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Midwest MTB Report

by Jay Richards
June 19, 2018

Rain and heat defined last weekends racing action in the Midwest as trails continue to dry out in most areas. Incredible rain amounts up to 15" in Northwest Wisconsin has unfortunately transformed the landscape for the time being and put riding on hold for quite a while, according to locals. Even though rain kept people off the trails, people were still thinking about mountain biking such as my friends in Canada who made a “sweet” mountain bike birthday cake to celebrate a daughters birthday.


(Photo: If you can’t shred the dirt, at least you can eat about it! Credit: Mike Hood)

This weeks report includes a full report from race #4 in WORS, a report from the Chequamegon 100, the Duluth Enduro Series and a look ahead.

MT Morris WORS #4

Last Sunday the Wisconsin Off-Road Series made its fourth stop of the season at Mt. Morris for the Mt. Morris Challenge. The course snakes up and down the ski hill traversing across ski runs while climbing and descending technical and tricky switchbacks. Mother Nature added another layer of difficulty with the scorching heat reaching far into the 90s. With the help of Team WORS and WAMBA (Waushara Area Mountain Bike Association), racers were fueled with plenty of ice cold water and bananas to make it a fun and safe day for all! WORS recaps the elite races.

Fifth placefinisher Swartz provides an exclusive recap on his version of the elite race:


(Photo: Another fast start for the Elite race, MT Morris Challenge, Credit: Danny Marchewka)

After a solid weekend of racing in Missoula and rest week I was hoping for another good result this past weekend at WORS #4 (MT. Morris). I know the course pretty well and was excited to race, but from past experience I know my body just doesn’t cope well with racing in extreme heat. As I “warmed up” in the 95 degree heat I could tell I was in trouble.

The start confirmed that. Cole House, Pete Karinen and Ben Senkerik charged ahead for the hole-shot leaving me in fourth like I was standing still. I headed into the lower sandy section in the woods chasing hard but not making up much ground on the front two. I managed to catch up to Ben right before we headed back up the ski hill but when we hit the climb I just didn’t have the legs. Payson Partridge passed me at the top of the climb along with Trysten Schouten. I hopped on Trysten’s wheel and finished out the lap with him.


(Photo: Swartz dialed in en route to Fifth place WORS Elite race Mt Morris, Credit: Danny Marchewka)

Going into the climb on the second lap I passed him back struck out on my own. I knew I just didn’t have the gas, so I set a steady pace hoping to catch up to Ben or Payson. I ended up just riding laps 2, 3, and 4 completely solo, chugging water and melting ice socks on my neck like nobody’s business. It wasn’t the result I was looking for but I’m happy to have landed another podium and not have to pull the plug.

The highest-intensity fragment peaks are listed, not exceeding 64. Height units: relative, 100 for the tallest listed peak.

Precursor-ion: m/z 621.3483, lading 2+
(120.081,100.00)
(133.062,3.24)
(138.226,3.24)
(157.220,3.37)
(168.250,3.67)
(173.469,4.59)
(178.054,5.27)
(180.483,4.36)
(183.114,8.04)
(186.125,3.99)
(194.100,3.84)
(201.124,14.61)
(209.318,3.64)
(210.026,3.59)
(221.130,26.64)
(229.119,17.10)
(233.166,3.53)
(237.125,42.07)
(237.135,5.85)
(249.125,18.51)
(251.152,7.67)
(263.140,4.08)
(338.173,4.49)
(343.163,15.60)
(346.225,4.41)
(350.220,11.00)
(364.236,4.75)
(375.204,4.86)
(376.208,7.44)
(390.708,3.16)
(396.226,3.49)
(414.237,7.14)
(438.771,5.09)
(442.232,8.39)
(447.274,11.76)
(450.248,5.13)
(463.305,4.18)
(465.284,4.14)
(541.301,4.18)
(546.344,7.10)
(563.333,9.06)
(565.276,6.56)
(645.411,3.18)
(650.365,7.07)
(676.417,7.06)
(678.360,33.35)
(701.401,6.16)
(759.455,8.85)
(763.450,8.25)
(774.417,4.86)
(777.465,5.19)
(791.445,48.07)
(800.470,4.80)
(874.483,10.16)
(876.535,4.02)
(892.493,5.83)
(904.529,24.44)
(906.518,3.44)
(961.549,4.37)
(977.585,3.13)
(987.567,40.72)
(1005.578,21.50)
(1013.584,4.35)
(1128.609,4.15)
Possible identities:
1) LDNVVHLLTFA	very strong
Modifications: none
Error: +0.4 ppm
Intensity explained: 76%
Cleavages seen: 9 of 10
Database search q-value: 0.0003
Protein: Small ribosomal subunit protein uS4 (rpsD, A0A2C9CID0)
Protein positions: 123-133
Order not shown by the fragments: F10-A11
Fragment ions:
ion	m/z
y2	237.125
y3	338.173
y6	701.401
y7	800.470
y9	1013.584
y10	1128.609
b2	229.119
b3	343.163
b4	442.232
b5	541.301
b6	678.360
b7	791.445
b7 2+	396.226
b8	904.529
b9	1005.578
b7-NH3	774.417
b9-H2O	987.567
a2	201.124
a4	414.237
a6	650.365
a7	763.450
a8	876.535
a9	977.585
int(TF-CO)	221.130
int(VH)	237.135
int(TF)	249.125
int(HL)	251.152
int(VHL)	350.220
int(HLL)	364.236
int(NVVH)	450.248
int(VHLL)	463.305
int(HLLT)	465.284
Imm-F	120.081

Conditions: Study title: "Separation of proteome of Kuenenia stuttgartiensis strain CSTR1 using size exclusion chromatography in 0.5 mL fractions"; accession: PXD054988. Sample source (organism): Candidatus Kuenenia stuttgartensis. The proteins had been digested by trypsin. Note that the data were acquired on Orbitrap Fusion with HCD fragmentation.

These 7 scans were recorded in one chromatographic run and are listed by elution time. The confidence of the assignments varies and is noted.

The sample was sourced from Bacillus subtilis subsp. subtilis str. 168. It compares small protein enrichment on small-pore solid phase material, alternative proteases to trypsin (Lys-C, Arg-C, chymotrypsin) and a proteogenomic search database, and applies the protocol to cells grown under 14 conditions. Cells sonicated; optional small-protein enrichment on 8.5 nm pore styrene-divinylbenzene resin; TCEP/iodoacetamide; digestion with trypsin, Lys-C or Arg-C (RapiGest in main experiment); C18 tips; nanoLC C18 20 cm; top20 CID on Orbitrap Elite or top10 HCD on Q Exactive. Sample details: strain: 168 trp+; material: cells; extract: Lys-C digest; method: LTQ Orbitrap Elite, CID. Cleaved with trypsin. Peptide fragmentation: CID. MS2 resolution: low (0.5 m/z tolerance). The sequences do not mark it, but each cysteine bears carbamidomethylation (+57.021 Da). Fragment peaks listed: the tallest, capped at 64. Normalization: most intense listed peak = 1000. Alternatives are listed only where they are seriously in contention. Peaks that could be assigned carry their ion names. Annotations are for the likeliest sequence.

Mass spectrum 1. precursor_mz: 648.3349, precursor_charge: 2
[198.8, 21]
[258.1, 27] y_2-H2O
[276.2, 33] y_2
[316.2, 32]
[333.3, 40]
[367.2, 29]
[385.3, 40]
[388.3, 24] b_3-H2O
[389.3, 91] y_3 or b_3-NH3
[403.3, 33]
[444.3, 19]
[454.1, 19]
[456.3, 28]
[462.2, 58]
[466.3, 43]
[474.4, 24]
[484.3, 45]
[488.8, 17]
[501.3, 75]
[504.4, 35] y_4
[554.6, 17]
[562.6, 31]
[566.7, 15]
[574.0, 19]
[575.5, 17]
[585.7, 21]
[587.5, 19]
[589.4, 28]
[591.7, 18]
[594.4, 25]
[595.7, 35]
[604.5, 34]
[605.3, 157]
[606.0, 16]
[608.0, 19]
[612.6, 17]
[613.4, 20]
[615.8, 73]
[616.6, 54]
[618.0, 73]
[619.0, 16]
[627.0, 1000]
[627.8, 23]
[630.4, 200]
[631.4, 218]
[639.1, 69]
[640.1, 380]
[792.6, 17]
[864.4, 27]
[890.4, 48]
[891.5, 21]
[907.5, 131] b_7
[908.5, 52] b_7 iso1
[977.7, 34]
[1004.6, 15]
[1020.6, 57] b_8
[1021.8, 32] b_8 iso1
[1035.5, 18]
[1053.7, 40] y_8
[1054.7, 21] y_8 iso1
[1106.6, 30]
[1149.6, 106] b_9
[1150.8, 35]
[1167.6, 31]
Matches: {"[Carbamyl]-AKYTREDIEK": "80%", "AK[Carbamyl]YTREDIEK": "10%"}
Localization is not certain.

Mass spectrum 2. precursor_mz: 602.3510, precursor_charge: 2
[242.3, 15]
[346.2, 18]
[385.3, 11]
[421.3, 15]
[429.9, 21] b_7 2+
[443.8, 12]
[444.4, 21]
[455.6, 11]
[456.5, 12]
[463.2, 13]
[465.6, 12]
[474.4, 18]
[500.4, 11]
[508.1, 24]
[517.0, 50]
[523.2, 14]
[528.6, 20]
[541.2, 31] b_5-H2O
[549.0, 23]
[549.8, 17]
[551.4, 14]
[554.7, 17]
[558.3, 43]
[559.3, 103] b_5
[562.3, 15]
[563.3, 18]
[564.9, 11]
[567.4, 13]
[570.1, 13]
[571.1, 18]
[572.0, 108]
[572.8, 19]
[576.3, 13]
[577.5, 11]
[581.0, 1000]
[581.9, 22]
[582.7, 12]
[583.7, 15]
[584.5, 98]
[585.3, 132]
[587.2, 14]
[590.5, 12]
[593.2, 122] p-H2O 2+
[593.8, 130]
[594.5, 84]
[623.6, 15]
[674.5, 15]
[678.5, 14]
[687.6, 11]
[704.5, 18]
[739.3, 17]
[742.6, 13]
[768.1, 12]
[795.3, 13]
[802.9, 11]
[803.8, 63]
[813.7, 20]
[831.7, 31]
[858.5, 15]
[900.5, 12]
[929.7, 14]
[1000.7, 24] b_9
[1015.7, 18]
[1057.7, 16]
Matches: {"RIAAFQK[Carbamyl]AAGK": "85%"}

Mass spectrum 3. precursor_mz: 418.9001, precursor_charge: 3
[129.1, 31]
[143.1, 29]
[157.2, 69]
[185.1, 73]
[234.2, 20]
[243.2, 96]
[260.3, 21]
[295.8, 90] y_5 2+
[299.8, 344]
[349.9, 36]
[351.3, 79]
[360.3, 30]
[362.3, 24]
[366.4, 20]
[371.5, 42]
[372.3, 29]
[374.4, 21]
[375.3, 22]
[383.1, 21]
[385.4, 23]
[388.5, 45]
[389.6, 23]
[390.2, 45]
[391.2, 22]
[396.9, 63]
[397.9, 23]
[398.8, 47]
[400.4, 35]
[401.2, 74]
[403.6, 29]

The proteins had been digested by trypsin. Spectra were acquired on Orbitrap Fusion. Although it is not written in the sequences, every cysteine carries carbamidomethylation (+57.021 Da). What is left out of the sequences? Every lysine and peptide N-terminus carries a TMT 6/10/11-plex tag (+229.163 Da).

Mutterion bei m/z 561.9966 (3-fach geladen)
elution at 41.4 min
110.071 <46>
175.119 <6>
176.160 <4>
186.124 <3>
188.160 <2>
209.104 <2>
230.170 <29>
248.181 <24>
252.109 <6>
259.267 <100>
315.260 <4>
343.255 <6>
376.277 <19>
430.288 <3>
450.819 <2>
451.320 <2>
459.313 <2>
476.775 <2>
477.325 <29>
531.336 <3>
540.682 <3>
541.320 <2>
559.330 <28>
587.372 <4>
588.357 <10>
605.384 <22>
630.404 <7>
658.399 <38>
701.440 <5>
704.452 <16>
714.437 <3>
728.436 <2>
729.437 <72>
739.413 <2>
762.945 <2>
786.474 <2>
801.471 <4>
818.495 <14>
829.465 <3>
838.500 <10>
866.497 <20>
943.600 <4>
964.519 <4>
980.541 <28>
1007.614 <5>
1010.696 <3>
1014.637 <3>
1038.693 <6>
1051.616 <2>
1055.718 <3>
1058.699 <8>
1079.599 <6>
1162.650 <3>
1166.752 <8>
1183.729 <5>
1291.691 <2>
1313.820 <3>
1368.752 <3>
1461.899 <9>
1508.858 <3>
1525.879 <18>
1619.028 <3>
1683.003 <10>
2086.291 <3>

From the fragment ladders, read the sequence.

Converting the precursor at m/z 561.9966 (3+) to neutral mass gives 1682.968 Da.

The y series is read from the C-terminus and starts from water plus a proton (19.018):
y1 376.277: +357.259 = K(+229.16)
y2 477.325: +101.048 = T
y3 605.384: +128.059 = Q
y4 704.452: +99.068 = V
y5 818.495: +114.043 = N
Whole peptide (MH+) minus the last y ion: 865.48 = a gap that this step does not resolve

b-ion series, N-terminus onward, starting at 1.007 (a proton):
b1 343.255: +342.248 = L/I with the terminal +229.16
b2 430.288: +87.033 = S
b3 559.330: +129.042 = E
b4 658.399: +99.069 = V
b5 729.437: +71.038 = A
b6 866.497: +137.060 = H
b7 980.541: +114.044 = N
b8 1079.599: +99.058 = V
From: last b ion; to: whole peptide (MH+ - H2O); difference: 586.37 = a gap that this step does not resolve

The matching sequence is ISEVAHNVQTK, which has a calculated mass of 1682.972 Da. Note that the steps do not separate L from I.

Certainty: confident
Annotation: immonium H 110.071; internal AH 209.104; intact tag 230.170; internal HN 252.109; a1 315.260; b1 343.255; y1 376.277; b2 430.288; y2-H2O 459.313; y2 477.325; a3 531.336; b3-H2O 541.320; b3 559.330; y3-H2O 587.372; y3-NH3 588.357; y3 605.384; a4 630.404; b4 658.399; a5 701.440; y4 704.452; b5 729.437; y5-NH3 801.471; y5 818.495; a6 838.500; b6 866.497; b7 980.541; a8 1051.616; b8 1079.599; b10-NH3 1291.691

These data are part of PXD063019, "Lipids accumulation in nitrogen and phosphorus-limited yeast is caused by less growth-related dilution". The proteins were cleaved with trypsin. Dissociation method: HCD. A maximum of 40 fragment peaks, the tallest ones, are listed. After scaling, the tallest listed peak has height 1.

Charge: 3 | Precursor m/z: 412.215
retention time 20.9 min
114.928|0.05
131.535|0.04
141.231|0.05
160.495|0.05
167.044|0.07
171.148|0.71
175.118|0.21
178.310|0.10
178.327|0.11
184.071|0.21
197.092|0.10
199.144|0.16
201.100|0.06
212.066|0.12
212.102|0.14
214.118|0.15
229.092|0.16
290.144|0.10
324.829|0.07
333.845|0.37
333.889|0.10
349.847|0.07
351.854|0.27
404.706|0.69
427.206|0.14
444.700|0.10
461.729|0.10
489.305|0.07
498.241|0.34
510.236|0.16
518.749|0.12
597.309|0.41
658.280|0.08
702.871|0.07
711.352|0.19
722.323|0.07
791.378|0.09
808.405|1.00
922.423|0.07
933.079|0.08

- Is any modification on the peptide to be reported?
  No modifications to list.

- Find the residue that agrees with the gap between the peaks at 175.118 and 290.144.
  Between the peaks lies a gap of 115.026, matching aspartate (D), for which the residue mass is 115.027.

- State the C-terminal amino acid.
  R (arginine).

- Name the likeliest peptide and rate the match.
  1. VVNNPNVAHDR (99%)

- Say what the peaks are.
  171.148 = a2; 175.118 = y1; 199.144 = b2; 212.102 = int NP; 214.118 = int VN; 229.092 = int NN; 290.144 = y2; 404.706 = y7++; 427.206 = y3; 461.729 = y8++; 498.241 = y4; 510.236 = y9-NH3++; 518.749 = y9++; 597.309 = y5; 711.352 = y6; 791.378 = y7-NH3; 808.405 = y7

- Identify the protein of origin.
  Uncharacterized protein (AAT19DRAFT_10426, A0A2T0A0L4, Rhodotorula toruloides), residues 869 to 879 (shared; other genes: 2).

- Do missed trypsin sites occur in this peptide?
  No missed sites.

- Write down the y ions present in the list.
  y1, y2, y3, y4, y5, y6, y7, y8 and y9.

The Wisconsin Off-Road Series and its racers will make a quick turnaround as the schedule goes back-to-back weekends. CORBA will be hosting the Red Flint Firecracker in Eau Claire, WI

Chequamegon 100

Riding for a hundred miles is always a good challenge, riding on tight and twisty is another thing. Mix in heavy rain and mud. Yes, you could say Epic. Once again riders converged to CAMBA trails for endurance racing in the Chequamegon forest. The Chequamegon 100 offers other distances for those nut up to a nearly full day of pushing the body to the maximum physical and mental limits for 100 miles. I always try to reach out to positive folk for recaps and the ones I asked to were honest and said it was a rough day on the bike. Nothing against the trails of course as we all know the CAMBA trails are some of the best in the Midwest. It was the rain that made things miserable despite organizers confident the rain would not happen. Dan Deroma was kind enough to offer his take, despite not finishing the 70 mile version. Like I said in last weeks report about marathon racers, I have the utmost respect for anyone racing their bike for over 2 hours. Dan's report:

This year marks the 10 year anniversary for the Chequamegon 100 race, 10 years of suffering on the beautiful CAMBA trails! Back in January when the registration opened I figured I’m not getting any younger so what the heck, lets sign up for the 70 miler, its not the 100 right, must be a little easier! Checking the forecast all week, it didn’t look ideal, lots of rain in the forecast for Friday and Saturday. We got up north to Hayward around 6pm, just in time for the Moccasin bar’s 40th anniversary party with free HOT BEEFS all night! But we could not stay long as I had to pick up number plates at New Moon. I prepared as much as I could for a race like this, lots of hours in the saddle and since I know the trails so well I knew what I was getting into. The rain that was in the forecast Friday night held off and we woke up to perfect conditions, cooler temps and high humidity. 8am roll out for the 70 miler. I packed 3 liters of water and two extra bottles along with lots of food to eat, I knew it would be a long day. The roll out started faster than I thought it would for such a long race, but I just sat off the back and took it easy. 5 miles in we dump into ESKER trail and the single track started! I put my head down and rode smooth for the next few hours doing my best not to red-line and keep the pedaling soft to conserve my legs. Then a few hours in it started to POUR rain. The trails turned from Tacky goodness to a sloppy rutted mess in about 45 min… I kept the pace up and just kept grinding away taking in as much fuel as I could on the move.


(Photo: Chequamegon 100. Mad, happy, sad or glad. 100 miles of mountain bike in the rain does strange things, Credit: OTSO Cycles)